Then, there is the S Pen, which is now more like a magic wand that can perform various gestures. I was able to use it in order to switch between the front and rear cameras. But it is still an excellent writing device, though I didn’t get to test it yet with my favorite note-taking app, OneNote. The only thing missing on the S Pen is a camera, but it’s not something that you really need (but would be incredibly cool).

The Note 10+ is the perfect digital notepad.

I didn’t get to test out the camera that much, but did notice it was better at focusing than the camera on my S10+. The video camera not only offers Live Focus while shooting, but also allows for a bokeh effect. For now, it’s the best camera offered on a smartphone, but that may change once Apple releases the new iPhone.

It’s still a shame that the Note 10+ doesn’t have a headphone jack. However, in general, the device feels like a mini computer that can do just about anything while the features don’t feel gimmicky. You may think that the Note 10+ isn’t for you until you actually play with it in person.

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Samsung Galaxy Note 10′s Lack Of Headphone Jack Is Disappointing

The Samsung Galaxy Note 10 comes in two different sizes.

I’m a little excited about the Galaxy Note 10. It’s definitely more exciting than the Samsung Galaxy Note 9, which was announced last year around the same time. I’m especially interested in the “+” version of Samsung’s latest smartphone. Here are some of the Note 10+ features.

  • 6.8-inch 3040×1440 (OLED) display
  • Snapdragon 855 processor
  • 12GB RAM, 256GB or 512GB internal storage
  • 4300mAh battery
  • 45W wired quick charging
  • microSD card slot (not available on the smaller version)
  • S-Pen with six-axis motion sensor
  • In-screen fingerprint sensor
  • Triple-lens rear camera
  • Dual-pixel front camera
  • IP68 Water Resistance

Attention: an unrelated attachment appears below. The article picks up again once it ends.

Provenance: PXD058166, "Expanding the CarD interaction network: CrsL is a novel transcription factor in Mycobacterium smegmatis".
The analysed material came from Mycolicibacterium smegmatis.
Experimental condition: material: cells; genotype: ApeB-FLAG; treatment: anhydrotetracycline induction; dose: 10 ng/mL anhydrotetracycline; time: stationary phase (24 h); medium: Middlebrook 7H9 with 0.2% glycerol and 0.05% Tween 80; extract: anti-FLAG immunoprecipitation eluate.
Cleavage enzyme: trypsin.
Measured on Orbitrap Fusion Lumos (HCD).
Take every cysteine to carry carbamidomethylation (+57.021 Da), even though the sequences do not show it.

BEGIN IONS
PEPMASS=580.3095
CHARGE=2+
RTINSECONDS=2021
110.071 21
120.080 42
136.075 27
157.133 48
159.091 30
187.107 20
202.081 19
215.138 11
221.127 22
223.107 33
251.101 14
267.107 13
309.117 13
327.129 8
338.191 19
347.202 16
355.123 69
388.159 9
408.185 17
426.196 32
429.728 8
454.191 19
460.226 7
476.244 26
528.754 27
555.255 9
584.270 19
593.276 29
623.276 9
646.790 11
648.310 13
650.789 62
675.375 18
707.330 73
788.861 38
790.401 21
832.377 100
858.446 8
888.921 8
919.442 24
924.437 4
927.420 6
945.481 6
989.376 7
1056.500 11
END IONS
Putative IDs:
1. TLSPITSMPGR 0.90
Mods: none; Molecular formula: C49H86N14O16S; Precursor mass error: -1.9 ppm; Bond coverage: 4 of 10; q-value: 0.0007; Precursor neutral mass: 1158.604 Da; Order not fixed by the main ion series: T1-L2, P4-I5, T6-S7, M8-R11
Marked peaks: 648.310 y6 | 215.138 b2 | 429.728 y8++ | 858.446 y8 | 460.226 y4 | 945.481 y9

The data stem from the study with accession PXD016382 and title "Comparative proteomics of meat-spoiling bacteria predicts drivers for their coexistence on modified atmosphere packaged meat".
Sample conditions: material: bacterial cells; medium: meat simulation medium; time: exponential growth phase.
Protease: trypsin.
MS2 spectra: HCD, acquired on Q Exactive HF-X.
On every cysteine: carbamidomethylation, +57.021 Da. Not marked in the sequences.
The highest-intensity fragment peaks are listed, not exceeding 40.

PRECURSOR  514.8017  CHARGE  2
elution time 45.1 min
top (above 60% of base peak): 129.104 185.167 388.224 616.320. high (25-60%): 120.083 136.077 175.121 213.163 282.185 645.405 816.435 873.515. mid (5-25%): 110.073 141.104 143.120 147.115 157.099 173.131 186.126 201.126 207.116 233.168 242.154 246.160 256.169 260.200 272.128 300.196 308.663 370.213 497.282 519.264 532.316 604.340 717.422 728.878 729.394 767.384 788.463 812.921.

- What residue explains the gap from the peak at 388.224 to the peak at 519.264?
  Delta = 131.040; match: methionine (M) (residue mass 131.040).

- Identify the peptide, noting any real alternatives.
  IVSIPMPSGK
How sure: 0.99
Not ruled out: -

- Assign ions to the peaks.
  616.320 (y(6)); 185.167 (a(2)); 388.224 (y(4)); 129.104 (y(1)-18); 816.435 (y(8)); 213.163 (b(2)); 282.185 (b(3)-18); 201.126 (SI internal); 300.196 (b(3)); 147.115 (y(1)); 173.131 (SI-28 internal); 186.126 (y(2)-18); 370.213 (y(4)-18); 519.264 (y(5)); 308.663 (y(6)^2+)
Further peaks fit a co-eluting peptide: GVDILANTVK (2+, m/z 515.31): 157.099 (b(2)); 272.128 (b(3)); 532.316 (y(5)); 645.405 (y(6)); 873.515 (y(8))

All of this sounds great, doesn’t it? Though I haven’t tried the new Note out myself (that comes in the next couple of days), here are some great videos I found. 

I know some people who think that the 6.8-inch screen is too large for a smartphone, but those who have tried it say it’s still pocketable. If it is too large, there’s always the 6.3-inch Galaxy Note 10. You’ll likely be happy with either version of Samsung’s new phablet. However, it looks like I may stay away from the Note 10 even though I can easily upgrade without paying too much.

So, what’s my biggest issue with the Galaxy 10 and 10+ announcement? Samsung, who once made fun of Apple’s headphone jack dongle, is now requiring a dongle itself since the headphone jack has been deleted on the new 10 series. Apparently, I’m not the only one who is upset. This could be a huge mistake on Samsung’s part.

One of the greatest benefits of switching from the iPhone XS Max to the Galaxy S10+ five months ago is that I have been able to use any wired headphone with the exception of those made specifically for iPhones. I have written about how much better wired headphones sound several times. Yeah, there are dongles one could buy. However, anybody who has tried to carry a headphone dongle with them at all times knows how easy it is to lose it.

The headphone jack is one of the features that gave Samsung a head start over other brands like Google and Apple — at least to audiophiles. I know at least two people who still buy Samsung phones over iPhones specifically because of the headphone jack. To say I’m disappointed in Samsung is really an understatement. But the lack of headphone jack never stopped Apple from selling iPhones, so perhaps it isn’t too much of a big deal for Samsung. We’ll find out soon enough.